Economic Snapshot - November 2020
Economic growth continues in spite of adverse conditions
The US labor market showed surprising strength in October, with 638,000 jobs added last month. The unemployment rate also reflected strength, dropping to 6.9% in October, from 7.9% in September. Labor force participation increased to 61.7%, at the high end of expectations. All but two sectors grew month over month, with leisure and hospitality (+271,000); professional and business services (+208,000); and trade, transportation, and utilities (+172,000) adding the most jobs. Only the government (-268,000) and information (-3,000) sectors lost jobs month to month. Consumer confidence and inflation continued to rise in October but remained below pre-pandemic levels. While the economy remains constrained by the COVID-19 pandemic, October employment data reflects an encouraging resilience in the US workforce.
Utah’s economic recovery remains near the best in the nation. The Beehive State is the second closest state to recovering to its 2019 economic levels, with employment declining only 1% over the last year. While the unemployment rate rose from 4.1% to 5% in September, the uptick is a side effect of the highest labor force participation rate in three years at 68.8%. Utah lost 14,800 jobs over the past year, with the construction (+7,500); trade, transportation, and utilities (+6,900); and other services (+3,300) sectors gaining the most jobs. Leisure and hospitality (-24,300); education and health services (-5,200); and professional and business services (-4,500) lost the most jobs year over year. Annual housing price growth continues to speed up, rising from 7.9% in August to 8.5% in September.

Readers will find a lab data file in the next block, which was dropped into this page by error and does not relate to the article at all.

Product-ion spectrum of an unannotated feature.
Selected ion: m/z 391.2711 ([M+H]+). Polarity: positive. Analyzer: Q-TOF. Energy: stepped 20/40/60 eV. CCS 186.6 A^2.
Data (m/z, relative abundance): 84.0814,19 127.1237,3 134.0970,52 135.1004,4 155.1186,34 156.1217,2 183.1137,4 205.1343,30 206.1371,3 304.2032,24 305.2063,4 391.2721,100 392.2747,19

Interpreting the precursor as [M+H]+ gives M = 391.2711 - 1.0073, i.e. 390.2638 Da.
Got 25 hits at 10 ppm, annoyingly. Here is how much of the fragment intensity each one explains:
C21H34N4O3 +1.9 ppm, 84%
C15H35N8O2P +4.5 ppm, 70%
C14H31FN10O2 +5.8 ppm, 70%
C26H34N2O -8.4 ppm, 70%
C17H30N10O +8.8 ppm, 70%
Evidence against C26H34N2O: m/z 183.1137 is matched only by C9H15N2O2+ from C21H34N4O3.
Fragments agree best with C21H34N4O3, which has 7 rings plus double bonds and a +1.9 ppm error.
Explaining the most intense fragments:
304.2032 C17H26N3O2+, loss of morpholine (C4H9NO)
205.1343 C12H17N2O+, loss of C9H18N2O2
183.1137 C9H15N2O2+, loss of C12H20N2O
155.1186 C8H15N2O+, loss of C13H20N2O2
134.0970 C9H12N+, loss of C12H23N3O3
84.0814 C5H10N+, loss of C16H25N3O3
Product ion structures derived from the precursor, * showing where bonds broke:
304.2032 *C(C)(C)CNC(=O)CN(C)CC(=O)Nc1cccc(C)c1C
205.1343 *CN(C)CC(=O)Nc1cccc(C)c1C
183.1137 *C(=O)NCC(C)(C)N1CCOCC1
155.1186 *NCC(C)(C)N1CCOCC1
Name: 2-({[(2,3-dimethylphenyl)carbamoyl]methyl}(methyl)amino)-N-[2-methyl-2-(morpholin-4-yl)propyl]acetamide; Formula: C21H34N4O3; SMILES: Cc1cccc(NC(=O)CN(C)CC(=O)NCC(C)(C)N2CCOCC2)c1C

The Idaho labor market experienced a slight backslide in September. While the Gem State has come within 0.5% away of a full return to 2019 employment levels, the unemployment rate spiked, rising to 6.1% in September. Fortunately, this rise appears to be due to more Idahoans entering the workforce, as the Idaho labor force participation rate rose to 65.1% in September; its highest level in more than 10 years. Idaho lost 3,600 jobs over the past year, with the trade, transportation and utilities (+4,300); financial activities (+2,600); and construction (+1,400) sectors gaining the most jobs. Leisure and hospitality (-3,800); education and health services (-3,300); and government (-2,900) lost the most jobs year over year. Idaho housing price growth was the highest in the nation at 11.4%.